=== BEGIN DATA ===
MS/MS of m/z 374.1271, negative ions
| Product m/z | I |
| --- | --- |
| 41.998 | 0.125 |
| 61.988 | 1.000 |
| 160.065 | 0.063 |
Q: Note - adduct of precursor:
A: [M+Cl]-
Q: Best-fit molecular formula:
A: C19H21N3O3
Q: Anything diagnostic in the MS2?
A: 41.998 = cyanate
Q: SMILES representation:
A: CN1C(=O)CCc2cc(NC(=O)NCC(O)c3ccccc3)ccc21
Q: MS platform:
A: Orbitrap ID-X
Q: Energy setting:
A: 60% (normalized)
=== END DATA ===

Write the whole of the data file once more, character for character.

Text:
MS/MS of m/z 374.1271, negative ions
| Product m/z | I |
| --- | --- |
| 41.998 | 0.125 |
| 61.988 | 1.000 |
| 160.065 | 0.063 |
Q: Note - adduct of precursor:
A: [M+Cl]-
Q: Best-fit molecular formula:
A: C19H21N3O3
Q: Anything diagnostic in the MS2?
A: 41.998 = cyanate
Q: SMILES representation:
A: CN1C(=O)CCc2cc(NC(=O)NCC(O)c3ccccc3)ccc21
Q: MS platform:
A: Orbitrap ID-X
Q: Energy setting:
A: 60% (normalized)